Christmas is traditionally hard on the pocket, but it turns out it some of the most beloved sounds of Christmas can be just as hard on the ears as well.
Here at Cirrus, we’re fully immersing ourselves in the Christmas spirit; we’ve got the decorations up and we’re well into our #CirrusAdvent event, where one of our great customers stands a chance of receiving a gift every working day until Christmas. In order to get a glimpse into the acoustic world of the festive season, we ventured to nearby York armed with an Optimus+ sound level meter, to capture the levels of some of our favourite Yuletide sounds at the seasonal Saint Nicholas Christmas market. Based on our findings, we were able to build up a Christmas list with a difference and show what might be driving families mad over the holiday season.
The top slot, love them or loathe them, went to the singing Santa toy, bellowing out an impressive 90.2dB, well above the legal requirement where noise protection is needed in the workplace, so let’s hope this seasonal singer only comes out of the cupboard for short intervals. Second, came the more traditional sounds of carol singing – a fraction under Santa’s singing at a respectable 90.1dB, so someone was certainly belting out the hits. Thankfully for everyone in the vicinity, I didn’t join in. The final Christmas noise we managed to capture at the Christmas market were the ever-so-festive Jingle bells, which measured 76.9 dBs. The average ambient level at the Christmas Market was actually a modest 68.38dB, with the maximum level being 87.73dB (and a peak of 103.78dB). So, on the whole, it was perfectly safe to be able to enjoy the atmosphere without having to worry about damaging your ears.
Away from the Christmas market, we also looked at the average level of the usual hubbub of the work Christmas party, which came in at a surprisingly quiet 89.5 dBs – although still well above the legal limit. However, this level is entirely dependent on the party and its guests. I’m sure the Cirrus party could be louder. Christmas table favourites, including the good old cracker and party popper produced bangs at 81.4 and 69.2 dBs respectively.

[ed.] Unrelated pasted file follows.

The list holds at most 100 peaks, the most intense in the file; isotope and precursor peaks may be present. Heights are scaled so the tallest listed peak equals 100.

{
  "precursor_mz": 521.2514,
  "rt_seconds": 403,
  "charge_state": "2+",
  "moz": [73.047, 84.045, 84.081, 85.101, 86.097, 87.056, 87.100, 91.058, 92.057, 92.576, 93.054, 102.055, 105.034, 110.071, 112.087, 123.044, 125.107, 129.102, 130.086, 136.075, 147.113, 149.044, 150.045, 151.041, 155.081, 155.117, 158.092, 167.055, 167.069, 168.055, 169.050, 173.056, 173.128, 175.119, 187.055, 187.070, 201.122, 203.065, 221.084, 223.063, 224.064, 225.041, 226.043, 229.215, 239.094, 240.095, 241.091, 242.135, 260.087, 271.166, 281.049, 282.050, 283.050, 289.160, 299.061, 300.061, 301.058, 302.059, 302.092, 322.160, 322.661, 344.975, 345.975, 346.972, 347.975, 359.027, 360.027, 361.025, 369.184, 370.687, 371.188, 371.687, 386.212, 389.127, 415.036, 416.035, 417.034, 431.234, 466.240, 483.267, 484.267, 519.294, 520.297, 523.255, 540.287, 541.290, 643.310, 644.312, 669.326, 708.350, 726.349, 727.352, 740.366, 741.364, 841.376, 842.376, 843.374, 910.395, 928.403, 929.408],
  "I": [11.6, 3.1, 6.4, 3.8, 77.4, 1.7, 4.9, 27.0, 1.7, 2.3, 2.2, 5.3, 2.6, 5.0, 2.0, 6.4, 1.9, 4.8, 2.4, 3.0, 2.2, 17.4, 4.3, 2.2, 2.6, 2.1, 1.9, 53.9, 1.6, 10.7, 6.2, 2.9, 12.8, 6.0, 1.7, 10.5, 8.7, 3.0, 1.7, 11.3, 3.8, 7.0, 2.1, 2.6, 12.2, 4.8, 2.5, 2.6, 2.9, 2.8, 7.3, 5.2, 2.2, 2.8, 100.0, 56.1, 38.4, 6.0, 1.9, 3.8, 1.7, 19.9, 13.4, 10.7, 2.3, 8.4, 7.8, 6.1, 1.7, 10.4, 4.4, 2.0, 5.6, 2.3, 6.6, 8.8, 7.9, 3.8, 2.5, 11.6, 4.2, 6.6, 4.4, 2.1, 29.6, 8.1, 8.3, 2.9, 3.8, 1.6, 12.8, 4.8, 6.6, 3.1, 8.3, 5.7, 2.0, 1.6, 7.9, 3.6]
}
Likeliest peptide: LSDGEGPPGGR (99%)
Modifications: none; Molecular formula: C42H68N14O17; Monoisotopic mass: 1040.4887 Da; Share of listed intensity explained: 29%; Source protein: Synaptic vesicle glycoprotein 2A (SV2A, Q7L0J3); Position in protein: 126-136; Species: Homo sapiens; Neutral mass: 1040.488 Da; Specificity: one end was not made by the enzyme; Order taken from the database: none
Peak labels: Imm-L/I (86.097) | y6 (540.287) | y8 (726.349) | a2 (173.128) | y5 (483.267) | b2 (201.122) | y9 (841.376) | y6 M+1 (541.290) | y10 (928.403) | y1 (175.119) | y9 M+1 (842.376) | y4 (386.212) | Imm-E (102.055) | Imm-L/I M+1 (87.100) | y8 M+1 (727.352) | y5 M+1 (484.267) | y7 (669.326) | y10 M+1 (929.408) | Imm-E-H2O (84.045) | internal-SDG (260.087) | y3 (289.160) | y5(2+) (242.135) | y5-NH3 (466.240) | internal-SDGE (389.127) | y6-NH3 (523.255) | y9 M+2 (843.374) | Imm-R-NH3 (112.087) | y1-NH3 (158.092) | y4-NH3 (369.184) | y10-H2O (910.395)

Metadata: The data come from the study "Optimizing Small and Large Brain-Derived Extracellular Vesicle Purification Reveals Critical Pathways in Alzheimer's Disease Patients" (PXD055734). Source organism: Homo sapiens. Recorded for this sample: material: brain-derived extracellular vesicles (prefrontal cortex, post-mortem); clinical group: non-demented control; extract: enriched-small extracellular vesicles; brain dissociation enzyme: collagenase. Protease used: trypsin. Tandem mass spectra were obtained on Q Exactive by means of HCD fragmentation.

The singing Santa was head and shoulder above most of the noises we tested but the traditional carol singers did give him a run for his money. The one which surprised us the most was how quiet the works’ Christmas party was, but then again it could well depend on what time of the night you did the testing!
In summary, the top six levels we recorded were:
- Singing Santa decoration – 90.2dB
- Carol singers – 90.1dB
- Christmas party – 89.5dB
- Christmas Cracker – 81.4dB
- Jingle bells – 76.9dB
- Ambient level at Christmas market – 68.38dB
Other sounds we tested but were well within the legal noise threshold of 80db included champagne corks popping, the Queen’s speech (a previous year obviously) and the unwrapping of gifts.
Although we take noise very seriously here at Cirrus Research, we acknowledge that sound is such an integral part of our lives, especially at Christmas time, So, whatever your plans and whoever you’re planning on spending it with, from everyone at Cirrus, we hope you have a wonderful Christmas time and a happy New Year!
Latest posts by Clarke Roberts (see all)
- Not every day’s a drag – measuring the noise levels of a drag racer - 18th Jan 2019
- ‘Tis the Season to be Noisy – How Loud is Christmas? - 10th Dec 2018
- dBActive app now available for iOS and Android! - 5th Dec 2018